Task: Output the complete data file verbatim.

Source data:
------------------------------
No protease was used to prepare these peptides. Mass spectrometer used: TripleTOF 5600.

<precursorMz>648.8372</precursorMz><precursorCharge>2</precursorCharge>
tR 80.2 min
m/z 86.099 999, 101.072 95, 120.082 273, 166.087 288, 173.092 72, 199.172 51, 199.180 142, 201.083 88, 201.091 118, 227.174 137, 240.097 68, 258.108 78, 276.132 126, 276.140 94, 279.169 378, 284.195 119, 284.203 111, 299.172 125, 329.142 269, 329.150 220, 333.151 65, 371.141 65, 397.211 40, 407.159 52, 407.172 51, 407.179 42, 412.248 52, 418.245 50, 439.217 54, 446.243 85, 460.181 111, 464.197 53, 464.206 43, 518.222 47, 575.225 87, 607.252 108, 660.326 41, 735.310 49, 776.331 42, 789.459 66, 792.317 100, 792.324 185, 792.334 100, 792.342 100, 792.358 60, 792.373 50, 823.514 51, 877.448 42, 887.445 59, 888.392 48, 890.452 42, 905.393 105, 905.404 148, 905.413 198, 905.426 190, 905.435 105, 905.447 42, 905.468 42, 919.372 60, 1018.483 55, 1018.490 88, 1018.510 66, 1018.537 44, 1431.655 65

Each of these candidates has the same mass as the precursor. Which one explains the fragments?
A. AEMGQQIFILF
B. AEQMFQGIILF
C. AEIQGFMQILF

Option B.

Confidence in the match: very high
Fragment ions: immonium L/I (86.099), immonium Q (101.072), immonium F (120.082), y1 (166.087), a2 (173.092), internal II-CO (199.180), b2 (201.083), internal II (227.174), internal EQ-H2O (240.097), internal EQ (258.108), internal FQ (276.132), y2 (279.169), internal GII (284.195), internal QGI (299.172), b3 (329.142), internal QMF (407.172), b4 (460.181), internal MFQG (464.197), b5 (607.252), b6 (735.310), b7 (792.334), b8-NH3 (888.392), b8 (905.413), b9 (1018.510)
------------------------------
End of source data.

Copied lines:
No protease was used to prepare these peptides. Mass spectrometer used: TripleTOF 5600.

<precursorMz>648.8372</precursorMz><precursorCharge>2</precursorCharge>
tR 80.2 min
m/z 86.099 999, 101.072 95, 120.082 273, 166.087 288, 173.092 72, 199.172 51, 199.180 142, 201.083 88, 201.091 118, 227.174 137, 240.097 68, 258.108 78, 276.132 126, 276.140 94, 279.169 378, 284.195 119, 284.203 111, 299.172 125, 329.142 269, 329.150 220, 333.151 65, 371.141 65, 397.211 40, 407.159 52, 407.172 51, 407.179 42, 412.248 52, 418.245 50, 439.217 54, 446.243 85, 460.181 111, 464.197 53, 464.206 43, 518.222 47, 575.225 87, 607.252 108, 660.326 41, 735.310 49, 776.331 42, 789.459 66, 792.317 100, 792.324 185, 792.334 100, 792.342 100, 792.358 60, 792.373 50, 823.514 51, 877.448 42, 887.445 59, 888.392 48, 890.452 42, 905.393 105, 905.404 148, 905.413 198, 905.426 190, 905.435 105, 905.447 42, 905.468 42, 919.372 60, 1018.483 55, 1018.490 88, 1018.510 66, 1018.537 44, 1431.655 65

Each of these candidates has the same mass as the precursor. Which one explains the fragments?
A. AEMGQQIFILF
B. AEQMFQGIILF
C. AEIQGFMQILF

Option B.

Confidence in the match: very high
Fragment ions: immonium L/I (86.099), immonium Q (101.072), immonium F (120.082), y1 (166.087), a2 (173.092), internal II-CO (199.180), b2 (201.083), internal II (227.174), internal EQ-H2O (240.097), internal EQ (258.108), internal FQ (276.132), y2 (279.169), internal GII (284.195), internal QGI (299.172), b3 (329.142), internal QMF (407.172), b4 (460.181), internal MFQG (464.197), b5 (607.252), b6 (735.310), b7 (792.334), b8-NH3 (888.392), b8 (905.413), b9 (1018.510)